The internet has become an integral part of our daily lives. For instance, India had 755 million internet users in 2021 , and many of these internet users are kids. The problem, however, is that not all parents understand how important it is to supervise the internet usage of their kids. Due to the fact that many younger kids don’t understand the risks associated with visiting unfamiliar websites or sharing personal information, they can be vulnerable to dangers such as identity theft and cyberbullying. Fortunately, there are several simple ways you can help protect your children from these dangers while still allowing them to enjoy using the internet for productive activities such as education and entertainment.
The current landscape
It’s no secret that today’s youth has an increasingly robust relationship with technology, but what is less understood is how much time young people spend on non-school-related computer tasks like gaming and social media. According to a recent study by Common Sense Media (CSM), 84% of teens have their own mobile phone or tablet, while 74% of tweens have their own device.
How much time your kid should spend online
There are few hard and fast rules about how much time your child should spend online. Just like anything else, moderation is key. If you believe that your child's participation in social media is having a negative impact on their social skills, mood or academics, it's probably time to step back a bit. Whether that means they're not allowed on social media after 9 p.m. or not allowed to play any games on their mobile devices during weekdays when they should be studying, depends on you and your family. Whatever you do decide on, make sure you discuss these new boundaries with your child so there are no misunderstandings about what's expected of them.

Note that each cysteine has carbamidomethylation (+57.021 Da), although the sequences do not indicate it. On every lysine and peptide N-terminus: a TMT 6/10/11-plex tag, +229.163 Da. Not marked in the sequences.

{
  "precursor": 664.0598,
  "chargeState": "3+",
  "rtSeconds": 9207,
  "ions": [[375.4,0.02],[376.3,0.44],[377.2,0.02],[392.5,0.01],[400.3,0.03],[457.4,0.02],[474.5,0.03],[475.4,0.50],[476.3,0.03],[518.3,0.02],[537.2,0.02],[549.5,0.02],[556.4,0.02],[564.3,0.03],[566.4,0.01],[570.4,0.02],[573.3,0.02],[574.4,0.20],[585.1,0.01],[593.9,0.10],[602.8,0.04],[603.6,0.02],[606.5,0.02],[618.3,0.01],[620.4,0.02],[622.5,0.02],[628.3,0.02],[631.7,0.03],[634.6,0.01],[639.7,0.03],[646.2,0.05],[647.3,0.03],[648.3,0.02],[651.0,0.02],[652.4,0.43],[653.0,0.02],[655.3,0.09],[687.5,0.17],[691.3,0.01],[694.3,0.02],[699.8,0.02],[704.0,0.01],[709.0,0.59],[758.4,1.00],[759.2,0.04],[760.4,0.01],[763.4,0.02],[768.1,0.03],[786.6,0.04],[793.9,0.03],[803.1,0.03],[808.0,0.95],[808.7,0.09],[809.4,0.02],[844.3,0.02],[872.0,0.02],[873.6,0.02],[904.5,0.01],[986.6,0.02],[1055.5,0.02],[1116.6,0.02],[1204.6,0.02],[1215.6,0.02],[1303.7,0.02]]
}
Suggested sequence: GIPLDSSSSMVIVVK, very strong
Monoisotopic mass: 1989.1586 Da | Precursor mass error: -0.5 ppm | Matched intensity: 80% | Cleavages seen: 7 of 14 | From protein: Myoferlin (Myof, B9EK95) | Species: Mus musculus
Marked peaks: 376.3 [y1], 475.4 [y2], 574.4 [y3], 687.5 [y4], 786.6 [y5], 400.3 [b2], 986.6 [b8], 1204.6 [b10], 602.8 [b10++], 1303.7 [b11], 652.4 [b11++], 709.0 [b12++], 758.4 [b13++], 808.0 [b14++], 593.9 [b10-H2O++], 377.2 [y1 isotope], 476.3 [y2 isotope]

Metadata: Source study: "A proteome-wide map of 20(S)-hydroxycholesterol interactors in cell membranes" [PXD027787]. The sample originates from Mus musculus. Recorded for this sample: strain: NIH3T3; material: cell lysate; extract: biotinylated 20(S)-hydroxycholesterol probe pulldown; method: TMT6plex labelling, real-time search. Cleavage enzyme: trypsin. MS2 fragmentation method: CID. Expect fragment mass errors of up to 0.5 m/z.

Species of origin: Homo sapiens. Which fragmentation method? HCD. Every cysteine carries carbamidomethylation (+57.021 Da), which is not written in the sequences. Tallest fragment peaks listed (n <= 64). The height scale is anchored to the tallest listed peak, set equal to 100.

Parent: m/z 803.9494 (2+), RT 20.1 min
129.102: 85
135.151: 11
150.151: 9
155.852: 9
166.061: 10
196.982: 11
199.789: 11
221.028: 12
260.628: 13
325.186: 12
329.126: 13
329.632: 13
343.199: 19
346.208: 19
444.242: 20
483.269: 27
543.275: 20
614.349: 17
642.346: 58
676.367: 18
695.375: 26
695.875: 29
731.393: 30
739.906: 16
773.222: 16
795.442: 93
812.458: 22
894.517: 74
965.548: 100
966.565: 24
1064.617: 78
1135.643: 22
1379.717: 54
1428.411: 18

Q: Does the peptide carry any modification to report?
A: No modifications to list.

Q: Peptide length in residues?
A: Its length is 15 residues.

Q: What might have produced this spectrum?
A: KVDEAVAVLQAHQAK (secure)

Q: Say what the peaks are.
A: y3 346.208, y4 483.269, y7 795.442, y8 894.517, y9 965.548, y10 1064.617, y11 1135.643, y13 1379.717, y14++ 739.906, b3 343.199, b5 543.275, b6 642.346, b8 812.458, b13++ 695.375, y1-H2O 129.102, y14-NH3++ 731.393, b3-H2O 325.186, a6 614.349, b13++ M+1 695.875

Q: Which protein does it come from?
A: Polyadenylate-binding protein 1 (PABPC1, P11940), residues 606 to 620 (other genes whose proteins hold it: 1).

What you should know
It’s never too early to start talking to your child about technology and its proper uses. The American Academy of Paediatrics (AAP) recommends that all screen time for children under 2 be avoided altogether, and that all screen time for children 2 to 5 years old be limited to a maximum of 1 hour per day. The AAP notes that no studies have examined what kind of impact technology may have on very young children, but it is generally believed that a person can become addicted to any activity or substance—including television, movies, or games. Encourage fun activities like reading books and playing outside as much as possible. Also keep an eye out for red flags—symptoms include becoming withdrawn from family members and friends and losing interest in other activities.
Ways to keep your child safe online
Every day, your child will be faced with new challenges—it’s up to you to help them find their way through a world that will seem scary at times. And since it’s impossible to keep your children sheltered from everything out there, make sure you instil good online habits right from the start by arming yourself with information on protecting them both digitally and physically. There are many ways you can do so: Make sure they know who they’re speaking with online. Remind them not to share personal information like their name, address or phone number. Teach them about unwanted behaviour online; that includes encouraging friends and reminding them what is and isn’t appropriate behaviour on Facebook and other social networks.
Dos and Don’ts
When introducing young children to computers, there are some basic dos and don’ts that will help you avoid potentially dangerous situations. Every family is different and as parents you have to make judgement calls about what our individual children can handle. For example, does your 3-year-old have a short attention span? Maybe he or she doesn’t have time for an hour of Googling bears playing piano before bedtime (our highly scientific criteria for evaluating search quality). But if your 7-year-old can stay on task during an educational maths game, then you can work on the screen time together.